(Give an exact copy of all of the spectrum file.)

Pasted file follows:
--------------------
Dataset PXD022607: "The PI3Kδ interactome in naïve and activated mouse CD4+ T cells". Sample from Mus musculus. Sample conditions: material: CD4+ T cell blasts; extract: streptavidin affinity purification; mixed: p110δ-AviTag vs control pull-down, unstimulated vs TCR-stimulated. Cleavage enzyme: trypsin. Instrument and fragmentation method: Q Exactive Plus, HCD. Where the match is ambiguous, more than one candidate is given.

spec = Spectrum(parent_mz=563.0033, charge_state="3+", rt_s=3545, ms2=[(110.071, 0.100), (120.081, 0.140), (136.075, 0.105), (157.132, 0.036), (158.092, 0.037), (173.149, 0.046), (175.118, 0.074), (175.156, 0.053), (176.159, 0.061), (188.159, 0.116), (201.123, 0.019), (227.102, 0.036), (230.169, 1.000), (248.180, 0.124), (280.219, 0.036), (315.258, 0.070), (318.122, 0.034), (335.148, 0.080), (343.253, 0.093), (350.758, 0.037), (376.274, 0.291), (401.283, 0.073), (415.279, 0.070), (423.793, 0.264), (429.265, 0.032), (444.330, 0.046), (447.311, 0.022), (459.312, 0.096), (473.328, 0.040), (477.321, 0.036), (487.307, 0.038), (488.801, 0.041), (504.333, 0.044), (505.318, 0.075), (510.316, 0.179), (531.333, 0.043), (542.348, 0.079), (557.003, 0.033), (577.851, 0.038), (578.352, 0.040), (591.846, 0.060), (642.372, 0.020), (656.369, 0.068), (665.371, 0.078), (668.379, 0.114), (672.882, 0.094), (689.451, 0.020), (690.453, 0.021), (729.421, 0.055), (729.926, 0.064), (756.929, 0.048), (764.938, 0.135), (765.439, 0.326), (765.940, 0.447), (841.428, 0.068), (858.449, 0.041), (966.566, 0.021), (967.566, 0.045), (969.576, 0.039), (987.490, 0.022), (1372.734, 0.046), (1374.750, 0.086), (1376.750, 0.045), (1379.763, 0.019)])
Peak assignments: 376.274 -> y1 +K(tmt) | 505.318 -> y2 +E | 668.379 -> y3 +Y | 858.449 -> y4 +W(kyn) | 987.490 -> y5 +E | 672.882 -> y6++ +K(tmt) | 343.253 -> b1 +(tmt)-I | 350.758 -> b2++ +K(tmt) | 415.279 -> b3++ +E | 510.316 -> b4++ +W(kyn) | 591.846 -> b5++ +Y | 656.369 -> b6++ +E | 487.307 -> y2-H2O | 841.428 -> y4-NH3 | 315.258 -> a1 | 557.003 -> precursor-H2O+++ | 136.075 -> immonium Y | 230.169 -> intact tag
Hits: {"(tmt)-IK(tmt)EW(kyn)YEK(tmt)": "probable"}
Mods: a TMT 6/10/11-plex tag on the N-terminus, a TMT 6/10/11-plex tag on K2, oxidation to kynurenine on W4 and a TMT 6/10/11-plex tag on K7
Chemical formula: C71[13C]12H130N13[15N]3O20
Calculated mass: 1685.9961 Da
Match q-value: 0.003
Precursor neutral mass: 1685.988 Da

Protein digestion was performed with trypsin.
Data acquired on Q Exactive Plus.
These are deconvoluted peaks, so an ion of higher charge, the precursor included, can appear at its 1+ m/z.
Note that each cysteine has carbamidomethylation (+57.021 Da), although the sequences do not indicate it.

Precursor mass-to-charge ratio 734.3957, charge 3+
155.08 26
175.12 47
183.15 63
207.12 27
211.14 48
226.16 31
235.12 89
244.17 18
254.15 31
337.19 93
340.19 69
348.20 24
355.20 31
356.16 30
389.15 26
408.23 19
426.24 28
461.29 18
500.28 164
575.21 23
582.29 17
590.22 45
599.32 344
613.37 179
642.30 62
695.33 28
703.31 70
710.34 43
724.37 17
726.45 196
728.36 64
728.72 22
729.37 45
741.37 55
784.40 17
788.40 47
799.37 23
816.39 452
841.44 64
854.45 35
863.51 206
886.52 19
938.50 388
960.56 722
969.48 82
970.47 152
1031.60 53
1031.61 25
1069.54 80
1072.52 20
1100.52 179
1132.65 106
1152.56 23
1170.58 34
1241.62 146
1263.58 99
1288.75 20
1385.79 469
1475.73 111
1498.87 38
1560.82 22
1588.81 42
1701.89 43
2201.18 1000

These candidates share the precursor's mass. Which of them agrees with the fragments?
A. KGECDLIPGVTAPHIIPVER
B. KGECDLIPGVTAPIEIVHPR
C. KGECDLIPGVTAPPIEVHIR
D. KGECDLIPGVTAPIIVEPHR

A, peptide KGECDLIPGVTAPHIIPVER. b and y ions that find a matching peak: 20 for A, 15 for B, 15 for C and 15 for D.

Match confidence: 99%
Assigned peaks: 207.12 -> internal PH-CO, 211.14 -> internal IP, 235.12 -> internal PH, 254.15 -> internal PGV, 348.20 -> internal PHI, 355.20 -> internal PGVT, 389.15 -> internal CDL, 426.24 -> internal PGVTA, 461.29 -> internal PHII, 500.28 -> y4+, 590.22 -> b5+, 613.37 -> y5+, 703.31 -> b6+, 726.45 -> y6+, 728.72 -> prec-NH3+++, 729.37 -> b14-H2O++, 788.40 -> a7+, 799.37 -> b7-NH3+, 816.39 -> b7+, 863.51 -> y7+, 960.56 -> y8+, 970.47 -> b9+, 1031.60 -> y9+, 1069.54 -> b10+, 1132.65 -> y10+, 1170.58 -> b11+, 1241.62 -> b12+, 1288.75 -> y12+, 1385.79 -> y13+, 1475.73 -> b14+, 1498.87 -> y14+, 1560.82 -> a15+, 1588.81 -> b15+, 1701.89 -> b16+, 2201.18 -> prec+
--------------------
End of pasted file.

Dataset PXD022607: "The PI3Kδ interactome in naïve and activated mouse CD4+ T cells". Sample from Mus musculus. Sample conditions: material: CD4+ T cell blasts; extract: streptavidin affinity purification; mixed: p110δ-AviTag vs control pull-down, unstimulated vs TCR-stimulated. Cleavage enzyme: trypsin. Instrument and fragmentation method: Q Exactive Plus, HCD. Where the match is ambiguous, more than one candidate is given.

spec = Spectrum(parent_mz=563.0033, charge_state="3+", rt_s=3545, ms2=[(110.071, 0.100), (120.081, 0.140), (136.075, 0.105), (157.132, 0.036), (158.092, 0.037), (173.149, 0.046), (175.118, 0.074), (175.156, 0.053), (176.159, 0.061), (188.159, 0.116), (201.123, 0.019), (227.102, 0.036), (230.169, 1.000), (248.180, 0.124), (280.219, 0.036), (315.258, 0.070), (318.122, 0.034), (335.148, 0.080), (343.253, 0.093), (350.758, 0.037), (376.274, 0.291), (401.283, 0.073), (415.279, 0.070), (423.793, 0.264), (429.265, 0.032), (444.330, 0.046), (447.311, 0.022), (459.312, 0.096), (473.328, 0.040), (477.321, 0.036), (487.307, 0.038), (488.801, 0.041), (504.333, 0.044), (505.318, 0.075), (510.316, 0.179), (531.333, 0.043), (542.348, 0.079), (557.003, 0.033), (577.851, 0.038), (578.352, 0.040), (591.846, 0.060), (642.372, 0.020), (656.369, 0.068), (665.371, 0.078), (668.379, 0.114), (672.882, 0.094), (689.451, 0.020), (690.453, 0.021), (729.421, 0.055), (729.926, 0.064), (756.929, 0.048), (764.938, 0.135), (765.439, 0.326), (765.940, 0.447), (841.428, 0.068), (858.449, 0.041), (966.566, 0.021), (967.566, 0.045), (969.576, 0.039), (987.490, 0.022), (1372.734, 0.046), (1374.750, 0.086), (1376.750, 0.045), (1379.763, 0.019)])
Peak assignments: 376.274 -> y1 +K(tmt) | 505.318 -> y2 +E | 668.379 -> y3 +Y | 858.449 -> y4 +W(kyn) | 987.490 -> y5 +E | 672.882 -> y6++ +K(tmt) | 343.253 -> b1 +(tmt)-I | 350.758 -> b2++ +K(tmt) | 415.279 -> b3++ +E | 510.316 -> b4++ +W(kyn) | 591.846 -> b5++ +Y | 656.369 -> b6++ +E | 487.307 -> y2-H2O | 841.428 -> y4-NH3 | 315.258 -> a1 | 557.003 -> precursor-H2O+++ | 136.075 -> immonium Y | 230.169 -> intact tag
Hits: {"(tmt)-IK(tmt)EW(kyn)YEK(tmt)": "probable"}
Mods: a TMT 6/10/11-plex tag on the N-terminus, a TMT 6/10/11-plex tag on K2, oxidation to kynurenine on W4 and a TMT 6/10/11-plex tag on K7
Chemical formula: C71[13C]12H130N13[15N]3O20
Calculated mass: 1685.9961 Da
Match q-value: 0.003
Precursor neutral mass: 1685.988 Da

Protein digestion was performed with trypsin.
Data acquired on Q Exactive Plus.
These are deconvoluted peaks, so an ion of higher charge, the precursor included, can appear at its 1+ m/z.
Note that each cysteine has carbamidomethylation (+57.021 Da), although the sequences do not indicate it.

Precursor mass-to-charge ratio 734.3957, charge 3+
155.08 26
175.12 47
183.15 63
207.12 27
211.14 48
226.16 31
235.12 89
244.17 18
254.15 31
337.19 93
340.19 69
348.20 24
355.20 31
356.16 30
389.15 26
408.23 19
426.24 28
461.29 18
500.28 164
575.21 23
582.29 17
590.22 45
599.32 344
613.37 179
642.30 62
695.33 28
703.31 70
710.34 43
724.37 17
726.45 196
728.36 64
728.72 22
729.37 45
741.37 55
784.40 17
788.40 47
799.37 23
816.39 452
841.44 64
854.45 35
863.51 206
886.52 19
938.50 388
960.56 722
969.48 82
970.47 152
1031.60 53
1031.61 25
1069.54 80
1072.52 20
1100.52 179
1132.65 106
1152.56 23
1170.58 34
1241.62 146
1263.58 99
1288.75 20
1385.79 469
1475.73 111
1498.87 38
1560.82 22
1588.81 42
1701.89 43
2201.18 1000

These candidates share the precursor's mass. Which of them agrees with the fragments?
A. KGECDLIPGVTAPHIIPVER
B. KGECDLIPGVTAPIEIVHPR
C. KGECDLIPGVTAPPIEVHIR
D. KGECDLIPGVTAPIIVEPHR

A, peptide KGECDLIPGVTAPHIIPVER. b and y ions that find a matching peak: 20 for A, 15 for B, 15 for C and 15 for D.

Match confidence: 99%
Assigned peaks: 207.12 -> internal PH-CO, 211.14 -> internal IP, 235.12 -> internal PH, 254.15 -> internal PGV, 348.20 -> internal PHI, 355.20 -> internal PGVT, 389.15 -> internal CDL, 426.24 -> internal PGVTA, 461.29 -> internal PHII, 500.28 -> y4+, 590.22 -> b5+, 613.37 -> y5+, 703.31 -> b6+, 726.45 -> y6+, 728.72 -> prec-NH3+++, 729.37 -> b14-H2O++, 788.40 -> a7+, 799.37 -> b7-NH3+, 816.39 -> b7+, 863.51 -> y7+, 960.56 -> y8+, 970.47 -> b9+, 1031.60 -> y9+, 1069.54 -> b10+, 1132.65 -> y10+, 1170.58 -> b11+, 1241.62 -> b12+, 1288.75 -> y12+, 1385.79 -> y13+, 1475.73 -> b14+, 1498.87 -> y14+, 1560.82 -> a15+, 1588.81 -> b15+, 1701.89 -> b16+, 2201.18 -> prec+